Those who question the permissibility of official acknowledgements of God might be surprised to learn that the preambles of forty-five of the fifty state constitutions expressly invoke God. The practice is common in both liberal and conservative states and is equally prevalent in all regions of the country. Virtually all of those preambles give thanks to God, and many also seek God's blessing n the state's endeavors. Yet there has been no detailed assessment of the preambles' history or significance. This paper seeks to remedy that gap.
The preambles complicate the claim that official acknowledgements of God are incompatible with our legal culture. But the history of their adoption also does not offer clear support for those who support a robust inter-relationship between religion and civil government. Reference to God in state preambles were outliers for the first half-century after the ratification of the federal Constitution and did not become common until the 1840s, when the effects of the Second Great Awakening-and its commitment to the idea that religion was the province of the community and the state-influenced the process of state constitution-making. Most of the preambles are thus the product of a movement that sought to create, rather than to continue or restore, a tradition of collective acknowledgement of God in state constitutions.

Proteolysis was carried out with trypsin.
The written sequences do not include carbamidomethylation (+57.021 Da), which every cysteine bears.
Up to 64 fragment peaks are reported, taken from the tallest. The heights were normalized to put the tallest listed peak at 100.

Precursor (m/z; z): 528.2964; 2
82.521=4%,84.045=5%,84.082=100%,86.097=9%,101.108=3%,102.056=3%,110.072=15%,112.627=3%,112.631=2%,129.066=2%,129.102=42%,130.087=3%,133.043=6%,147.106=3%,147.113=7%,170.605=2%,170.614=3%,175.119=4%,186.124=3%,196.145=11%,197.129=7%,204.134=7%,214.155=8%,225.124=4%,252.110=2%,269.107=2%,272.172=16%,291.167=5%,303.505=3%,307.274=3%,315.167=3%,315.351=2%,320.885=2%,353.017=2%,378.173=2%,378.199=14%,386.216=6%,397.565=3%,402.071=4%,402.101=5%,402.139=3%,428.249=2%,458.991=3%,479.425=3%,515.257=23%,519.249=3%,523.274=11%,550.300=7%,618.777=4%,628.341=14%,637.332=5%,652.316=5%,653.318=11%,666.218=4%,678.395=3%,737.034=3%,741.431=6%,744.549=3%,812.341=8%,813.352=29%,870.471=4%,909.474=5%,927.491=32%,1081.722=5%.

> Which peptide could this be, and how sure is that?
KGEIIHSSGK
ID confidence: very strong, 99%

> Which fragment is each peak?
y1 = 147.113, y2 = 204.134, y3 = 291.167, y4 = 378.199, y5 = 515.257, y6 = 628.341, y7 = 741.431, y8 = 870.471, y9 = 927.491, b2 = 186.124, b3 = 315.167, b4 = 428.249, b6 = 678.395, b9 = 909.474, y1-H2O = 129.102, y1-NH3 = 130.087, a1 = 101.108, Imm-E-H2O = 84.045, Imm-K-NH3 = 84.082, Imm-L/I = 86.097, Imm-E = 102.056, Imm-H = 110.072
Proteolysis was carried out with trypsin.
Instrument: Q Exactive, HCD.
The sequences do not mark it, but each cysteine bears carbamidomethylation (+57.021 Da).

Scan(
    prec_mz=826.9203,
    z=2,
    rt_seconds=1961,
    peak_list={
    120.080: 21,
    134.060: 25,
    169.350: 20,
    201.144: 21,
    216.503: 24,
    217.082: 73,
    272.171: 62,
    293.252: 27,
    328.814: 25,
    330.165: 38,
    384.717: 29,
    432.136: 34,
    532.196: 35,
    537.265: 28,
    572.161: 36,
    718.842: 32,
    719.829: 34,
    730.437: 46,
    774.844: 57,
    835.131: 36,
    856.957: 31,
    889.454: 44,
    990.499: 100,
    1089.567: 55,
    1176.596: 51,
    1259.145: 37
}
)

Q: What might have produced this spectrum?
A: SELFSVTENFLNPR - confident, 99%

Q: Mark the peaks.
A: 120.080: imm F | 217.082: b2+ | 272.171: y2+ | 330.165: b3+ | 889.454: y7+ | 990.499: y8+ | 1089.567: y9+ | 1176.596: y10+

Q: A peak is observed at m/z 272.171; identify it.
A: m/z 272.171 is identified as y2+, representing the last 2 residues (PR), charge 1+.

The complex history of the preambles reveals the difficulty of relying on them to assert any strong normative claims about the proper relationship between religion and civil government. On the other hand, the history of the preambles does not provide obvious support to those who treat the original meaning as dispositive today, because there is no unambiguous and unbroken tradition, dating to the framing, of a dominant practice of references to God in state preambles. On the other hand, those who accept the possibility of dynamic constitutional meaning cannot readily ignore the near-uniform practice of referring to God in the preambles. At the same time, the character and function of a constitutional preamble-to state the polity's aspirations and inspirations without creating any operative law-might be sufficiently distinctive to limit the preambles' relevance for other forms of official endorsement of religious messages.
Peter J. Smith and Robert W. Tuttle,
God and State Preambles,
100 Marq. L. Rev. 757
Available at: http://scholarship.law.marquette.edu/mulr/vol100/iss3/4